Now, moving beyond that, we can describe their specific properties, so as not to confuse them with things like integration tests, system tests, and acceptance tests. First, we'll only talk about automated tests, which knocks the aforementioned dev manager's definition right out. In terms of scope, unit tests operate on pieces of code in your codebase in isolation, and they run quickly. If it triggers a file write or the coordination of many classes in your codebase, that's not a unit test. And, finally, done right, these things tend to be small -- only a handful of lines of code each.
How Teams Quantify Their Unit Testing
In my experience, teams in the early stages of adoption try to quantify the testing effort in one of three basic ways. I'll list those quickly and then describe them in more detail.
- "Amount" of test code (number of unit tests or lines of test code).
- Code coverage (usually statement or branch coverage).
- Time spent on the test suite.
For the first consideration, teams decide to shoot for some amount of unit test code. I've seen more variants than I can really recall, but some common ones include the raw number of tests, raw lines of test code, number of test per class, and number of tests per method. Whatever the flavor, they chase some ratio of test/verification code to production code.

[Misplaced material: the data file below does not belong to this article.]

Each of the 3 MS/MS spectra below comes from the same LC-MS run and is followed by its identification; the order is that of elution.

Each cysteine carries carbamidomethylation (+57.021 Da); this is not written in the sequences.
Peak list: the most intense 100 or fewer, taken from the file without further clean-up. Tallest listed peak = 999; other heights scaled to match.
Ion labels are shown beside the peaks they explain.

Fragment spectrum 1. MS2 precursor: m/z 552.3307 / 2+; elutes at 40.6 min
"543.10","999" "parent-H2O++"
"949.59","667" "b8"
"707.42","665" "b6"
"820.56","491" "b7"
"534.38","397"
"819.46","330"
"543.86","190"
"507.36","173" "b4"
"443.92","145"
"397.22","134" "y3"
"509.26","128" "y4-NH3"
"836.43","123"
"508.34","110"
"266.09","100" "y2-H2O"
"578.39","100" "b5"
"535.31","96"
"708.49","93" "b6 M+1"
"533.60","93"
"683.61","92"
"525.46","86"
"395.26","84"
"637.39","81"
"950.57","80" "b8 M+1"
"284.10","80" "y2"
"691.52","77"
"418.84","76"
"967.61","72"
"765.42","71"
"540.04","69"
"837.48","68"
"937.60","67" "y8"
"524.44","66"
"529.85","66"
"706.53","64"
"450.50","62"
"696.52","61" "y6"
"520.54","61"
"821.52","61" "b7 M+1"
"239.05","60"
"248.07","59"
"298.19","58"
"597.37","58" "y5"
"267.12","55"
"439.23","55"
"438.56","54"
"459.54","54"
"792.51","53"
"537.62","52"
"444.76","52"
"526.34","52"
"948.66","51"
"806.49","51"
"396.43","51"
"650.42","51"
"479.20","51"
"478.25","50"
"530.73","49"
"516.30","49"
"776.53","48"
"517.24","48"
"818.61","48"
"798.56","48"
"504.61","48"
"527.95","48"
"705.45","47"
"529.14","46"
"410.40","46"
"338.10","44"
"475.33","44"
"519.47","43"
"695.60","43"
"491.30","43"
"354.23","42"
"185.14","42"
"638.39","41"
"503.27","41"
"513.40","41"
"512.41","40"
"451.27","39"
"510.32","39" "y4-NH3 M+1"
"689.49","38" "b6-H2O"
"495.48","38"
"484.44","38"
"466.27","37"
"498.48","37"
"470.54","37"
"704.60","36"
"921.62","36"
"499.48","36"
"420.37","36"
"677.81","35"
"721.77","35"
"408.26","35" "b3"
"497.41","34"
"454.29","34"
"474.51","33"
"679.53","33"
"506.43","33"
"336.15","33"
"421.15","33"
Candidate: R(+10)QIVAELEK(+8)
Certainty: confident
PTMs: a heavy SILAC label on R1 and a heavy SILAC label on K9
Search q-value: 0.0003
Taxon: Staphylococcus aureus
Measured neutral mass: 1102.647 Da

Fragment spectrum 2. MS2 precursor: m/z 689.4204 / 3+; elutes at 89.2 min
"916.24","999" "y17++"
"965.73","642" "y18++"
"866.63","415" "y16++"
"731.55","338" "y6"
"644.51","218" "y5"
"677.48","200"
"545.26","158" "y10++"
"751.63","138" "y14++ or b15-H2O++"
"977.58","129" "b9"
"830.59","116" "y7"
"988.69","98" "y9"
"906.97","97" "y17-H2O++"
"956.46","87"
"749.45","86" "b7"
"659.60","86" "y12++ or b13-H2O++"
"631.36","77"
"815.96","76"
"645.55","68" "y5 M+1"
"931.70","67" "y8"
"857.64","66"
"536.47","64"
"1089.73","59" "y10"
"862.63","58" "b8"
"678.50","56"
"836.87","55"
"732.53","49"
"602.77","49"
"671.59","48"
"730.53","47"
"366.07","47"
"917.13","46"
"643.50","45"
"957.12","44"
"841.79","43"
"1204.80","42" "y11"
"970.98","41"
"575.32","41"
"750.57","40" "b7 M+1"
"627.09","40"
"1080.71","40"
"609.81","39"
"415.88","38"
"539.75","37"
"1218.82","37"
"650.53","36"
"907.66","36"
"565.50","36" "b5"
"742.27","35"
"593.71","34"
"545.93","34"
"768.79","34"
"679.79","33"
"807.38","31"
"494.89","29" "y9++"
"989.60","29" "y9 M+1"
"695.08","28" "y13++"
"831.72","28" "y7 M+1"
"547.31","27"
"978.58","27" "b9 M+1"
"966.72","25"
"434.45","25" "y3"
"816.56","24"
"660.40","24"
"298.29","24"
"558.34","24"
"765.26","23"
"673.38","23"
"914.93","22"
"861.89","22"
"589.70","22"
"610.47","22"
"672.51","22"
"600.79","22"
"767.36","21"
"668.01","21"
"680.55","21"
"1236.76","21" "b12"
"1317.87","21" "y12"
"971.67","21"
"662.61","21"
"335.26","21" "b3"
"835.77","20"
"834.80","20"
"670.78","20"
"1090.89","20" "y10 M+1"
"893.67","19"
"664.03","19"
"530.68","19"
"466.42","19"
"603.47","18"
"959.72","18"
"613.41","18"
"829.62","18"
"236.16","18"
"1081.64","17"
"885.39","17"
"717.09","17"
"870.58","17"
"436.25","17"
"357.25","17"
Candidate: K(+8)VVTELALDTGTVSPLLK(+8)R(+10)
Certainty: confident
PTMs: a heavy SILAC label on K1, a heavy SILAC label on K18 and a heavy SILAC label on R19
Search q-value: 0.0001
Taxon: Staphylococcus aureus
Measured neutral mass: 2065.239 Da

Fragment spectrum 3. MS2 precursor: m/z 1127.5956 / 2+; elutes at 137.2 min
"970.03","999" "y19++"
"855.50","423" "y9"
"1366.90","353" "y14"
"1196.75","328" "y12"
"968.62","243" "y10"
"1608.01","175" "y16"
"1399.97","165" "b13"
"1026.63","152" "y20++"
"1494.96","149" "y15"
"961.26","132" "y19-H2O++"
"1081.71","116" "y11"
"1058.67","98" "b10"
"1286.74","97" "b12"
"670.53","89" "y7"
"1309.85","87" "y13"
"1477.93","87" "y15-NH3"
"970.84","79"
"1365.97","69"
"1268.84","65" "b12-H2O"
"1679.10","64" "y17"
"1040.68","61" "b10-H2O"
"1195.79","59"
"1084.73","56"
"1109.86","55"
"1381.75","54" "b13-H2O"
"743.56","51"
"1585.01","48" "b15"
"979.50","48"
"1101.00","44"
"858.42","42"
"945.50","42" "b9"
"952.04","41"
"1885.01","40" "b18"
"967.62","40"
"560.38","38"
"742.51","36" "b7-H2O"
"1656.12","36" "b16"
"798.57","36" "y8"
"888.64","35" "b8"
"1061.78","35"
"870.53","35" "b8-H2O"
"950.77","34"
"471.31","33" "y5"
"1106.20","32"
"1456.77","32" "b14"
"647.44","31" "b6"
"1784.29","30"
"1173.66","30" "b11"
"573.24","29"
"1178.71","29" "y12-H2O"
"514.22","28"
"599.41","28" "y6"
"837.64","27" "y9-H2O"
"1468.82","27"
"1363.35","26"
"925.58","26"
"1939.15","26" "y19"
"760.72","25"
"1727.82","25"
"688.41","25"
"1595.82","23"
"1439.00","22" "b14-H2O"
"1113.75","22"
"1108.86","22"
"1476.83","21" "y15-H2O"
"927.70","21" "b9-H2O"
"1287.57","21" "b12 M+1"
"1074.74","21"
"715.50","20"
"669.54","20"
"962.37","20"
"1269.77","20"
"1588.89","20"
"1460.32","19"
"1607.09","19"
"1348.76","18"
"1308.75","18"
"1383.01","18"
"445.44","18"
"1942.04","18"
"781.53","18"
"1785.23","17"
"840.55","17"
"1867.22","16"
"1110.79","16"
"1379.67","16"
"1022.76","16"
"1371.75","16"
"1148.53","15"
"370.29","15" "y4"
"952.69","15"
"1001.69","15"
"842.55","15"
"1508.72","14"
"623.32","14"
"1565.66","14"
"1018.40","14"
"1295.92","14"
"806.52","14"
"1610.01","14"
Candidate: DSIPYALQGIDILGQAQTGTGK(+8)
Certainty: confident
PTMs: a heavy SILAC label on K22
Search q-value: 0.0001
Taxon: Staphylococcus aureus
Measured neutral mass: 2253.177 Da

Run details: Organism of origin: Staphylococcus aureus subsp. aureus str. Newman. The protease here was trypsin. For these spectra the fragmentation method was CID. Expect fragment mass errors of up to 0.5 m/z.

Second, some aspiring unit test practitioners pursue coverage. When people say that their test suite covers a given statement or branch in the codebase, they mean that some test in the suite causes that statement to execute or traverses that branch. Coverage tells you nothing but this.
And, finally, I'll see them establish the amount of time to spend on the suite. Generally, this means a percentage of the team's work week or something. From now on, spend 90% of your time writing code and 10% working on unit tests.
One or more of these things, they reason, will ensure that the team does "enough" unit testing.
Getting Past the Proxies
Let's now get down to brass tacks. When management decides on some metric like this, they're pursuing some kind of profit and loss goal. In other words, management doesn't say, "gosh, I'd love to work at a company with 65% code coverage." Instead, they say something more like this.
Our reputation is taking an absolute beating lately with all of these bugs. We need to fix this, and I read on cio.com that unit testing can fix that. But we can't just tell the developers to unit test -- we need to measure adoption of the practice. We'll know we're in good shape when test coverage hits 65%.
The unit test quantification thus represents a proxy for what the business actually needs. In this case, it needs to stop shipping code with defects to stem the tide of dissatisfied customers.